I used to analyze past conversations and try to read between the lines as if there was a hidden message. The lines between the present moment and my past traumas would get blurry, and I would find myself in a parallel universe, dissociating.

This mindset can make resolving conflicts challenging. When arguments arose, I used to struggle to see my partner’s perspective, leading to heated disputes and hurtful words that were hard to take back. This volatility can make partners feel like they are walking on eggshells, unsure of when the next outburst will come.


Regardless of having a mental health condition or not, dating requires effort, self-awareness, and a willingness to seek stability. That being said, one crucial step for people with BPD is therapy, particularly dialectical behavior therapy (DBT), which is designed to help manage their emotions and improve their relationships.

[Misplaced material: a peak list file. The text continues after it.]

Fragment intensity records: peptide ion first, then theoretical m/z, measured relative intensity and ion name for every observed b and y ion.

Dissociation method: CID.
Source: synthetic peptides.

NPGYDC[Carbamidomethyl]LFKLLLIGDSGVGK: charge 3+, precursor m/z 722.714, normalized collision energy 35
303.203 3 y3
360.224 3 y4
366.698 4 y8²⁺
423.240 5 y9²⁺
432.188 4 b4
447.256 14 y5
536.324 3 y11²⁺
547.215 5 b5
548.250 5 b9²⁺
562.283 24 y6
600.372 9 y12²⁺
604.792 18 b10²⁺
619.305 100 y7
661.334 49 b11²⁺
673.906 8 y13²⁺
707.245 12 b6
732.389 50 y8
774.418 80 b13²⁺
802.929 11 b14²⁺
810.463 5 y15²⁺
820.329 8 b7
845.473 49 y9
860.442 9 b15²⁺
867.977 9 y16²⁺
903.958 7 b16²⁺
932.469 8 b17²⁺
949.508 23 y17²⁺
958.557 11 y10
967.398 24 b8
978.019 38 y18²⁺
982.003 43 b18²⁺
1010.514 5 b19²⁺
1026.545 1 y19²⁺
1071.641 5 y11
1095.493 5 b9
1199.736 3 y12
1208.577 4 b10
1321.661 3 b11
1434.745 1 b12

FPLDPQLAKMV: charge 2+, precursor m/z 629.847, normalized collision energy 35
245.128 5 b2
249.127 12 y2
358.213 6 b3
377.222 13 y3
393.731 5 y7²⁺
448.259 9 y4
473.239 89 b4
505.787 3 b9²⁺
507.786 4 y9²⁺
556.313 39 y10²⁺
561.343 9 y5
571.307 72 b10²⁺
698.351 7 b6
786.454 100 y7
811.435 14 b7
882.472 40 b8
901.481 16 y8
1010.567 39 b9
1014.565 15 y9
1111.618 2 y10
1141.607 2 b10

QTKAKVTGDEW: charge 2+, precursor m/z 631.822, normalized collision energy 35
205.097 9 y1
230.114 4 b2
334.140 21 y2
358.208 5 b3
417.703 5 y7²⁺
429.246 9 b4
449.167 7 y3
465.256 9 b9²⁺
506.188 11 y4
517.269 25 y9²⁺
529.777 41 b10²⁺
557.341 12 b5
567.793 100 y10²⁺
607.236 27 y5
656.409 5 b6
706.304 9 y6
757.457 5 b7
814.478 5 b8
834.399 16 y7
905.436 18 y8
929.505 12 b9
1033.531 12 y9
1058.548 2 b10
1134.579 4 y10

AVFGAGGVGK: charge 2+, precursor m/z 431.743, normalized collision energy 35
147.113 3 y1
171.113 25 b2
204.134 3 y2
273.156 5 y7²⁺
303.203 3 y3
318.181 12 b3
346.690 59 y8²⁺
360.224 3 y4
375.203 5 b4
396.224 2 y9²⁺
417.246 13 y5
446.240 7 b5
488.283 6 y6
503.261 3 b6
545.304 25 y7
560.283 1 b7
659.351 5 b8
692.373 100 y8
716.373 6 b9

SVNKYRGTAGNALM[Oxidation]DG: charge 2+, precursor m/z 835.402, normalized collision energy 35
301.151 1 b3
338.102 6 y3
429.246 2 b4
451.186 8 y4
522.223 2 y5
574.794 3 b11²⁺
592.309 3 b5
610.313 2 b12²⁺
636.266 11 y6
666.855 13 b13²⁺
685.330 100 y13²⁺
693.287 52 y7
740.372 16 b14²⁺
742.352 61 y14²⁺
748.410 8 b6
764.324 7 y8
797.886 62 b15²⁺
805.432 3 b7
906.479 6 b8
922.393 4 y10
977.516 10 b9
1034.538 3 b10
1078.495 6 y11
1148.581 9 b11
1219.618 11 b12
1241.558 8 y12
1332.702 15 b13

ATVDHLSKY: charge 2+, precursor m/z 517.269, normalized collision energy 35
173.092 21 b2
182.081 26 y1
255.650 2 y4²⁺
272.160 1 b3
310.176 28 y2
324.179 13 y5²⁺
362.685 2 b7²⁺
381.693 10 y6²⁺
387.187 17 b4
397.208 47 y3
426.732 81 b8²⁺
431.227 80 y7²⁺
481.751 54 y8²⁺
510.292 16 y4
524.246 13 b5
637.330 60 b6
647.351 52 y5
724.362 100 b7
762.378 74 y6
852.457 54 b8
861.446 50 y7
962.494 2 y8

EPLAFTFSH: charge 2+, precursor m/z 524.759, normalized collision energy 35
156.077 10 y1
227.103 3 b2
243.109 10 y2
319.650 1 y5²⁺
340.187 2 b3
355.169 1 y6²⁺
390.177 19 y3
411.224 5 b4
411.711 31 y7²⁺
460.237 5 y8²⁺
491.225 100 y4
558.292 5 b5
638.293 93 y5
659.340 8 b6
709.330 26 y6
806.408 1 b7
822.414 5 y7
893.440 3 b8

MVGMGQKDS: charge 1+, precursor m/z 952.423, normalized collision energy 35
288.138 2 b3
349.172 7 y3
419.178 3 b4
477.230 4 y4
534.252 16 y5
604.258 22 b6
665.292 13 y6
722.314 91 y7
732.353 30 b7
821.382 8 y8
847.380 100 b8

I’ve been to endless therapists and psychiatrists and even tried psychotropic medications which all made me feel more depressed and feel like a zombie. The only tool that helped me was DBT, and understanding how to regulate my emotions by learning skills I’d never learned as a child. Through therapy, I’ve learned techniques like mindfulness, distress tolerance, and emotional regulation. These skills have been invaluable in navigating the complexities of relationships; however, it is something I constantly need to do, especially when I’m experiencing an episode, which is rare these days.

RELATED: I Dated Two Women With Untreated Borderline Personality Disorder. Never Again.


The most difficult part about dating with BPD is being honest about my mental health condition and embracing vulnerability when entering a new potential romantic relationship. While it’s taxing to disclose my BPD early in a relationship, finding a patient partner who is aware of my condition and understands my struggles and triggers, is better equipped to offer support and work with me to manage my episodes.

I’m not saying to drop the BPD bomb on someone of interest on the first date, but open communication fosters understanding and helps to steer in a healthier direction which requires a lot of patience.